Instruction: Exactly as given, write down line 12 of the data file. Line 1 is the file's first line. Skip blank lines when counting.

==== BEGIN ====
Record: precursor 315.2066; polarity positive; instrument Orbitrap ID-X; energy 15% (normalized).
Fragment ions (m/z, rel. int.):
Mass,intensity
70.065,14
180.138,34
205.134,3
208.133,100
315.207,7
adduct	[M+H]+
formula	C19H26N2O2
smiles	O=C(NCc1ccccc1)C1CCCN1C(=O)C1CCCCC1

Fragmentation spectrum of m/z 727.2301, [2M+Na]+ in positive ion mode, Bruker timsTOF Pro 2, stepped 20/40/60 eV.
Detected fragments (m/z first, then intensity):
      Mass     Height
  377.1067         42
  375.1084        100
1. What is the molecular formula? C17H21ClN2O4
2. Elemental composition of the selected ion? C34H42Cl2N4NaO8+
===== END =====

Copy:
Fragmentation spectrum of m/z 727.2301, [2M+Na]+ in positive ion mode, Bruker timsTOF Pro 2, stepped 20/40/60 eV.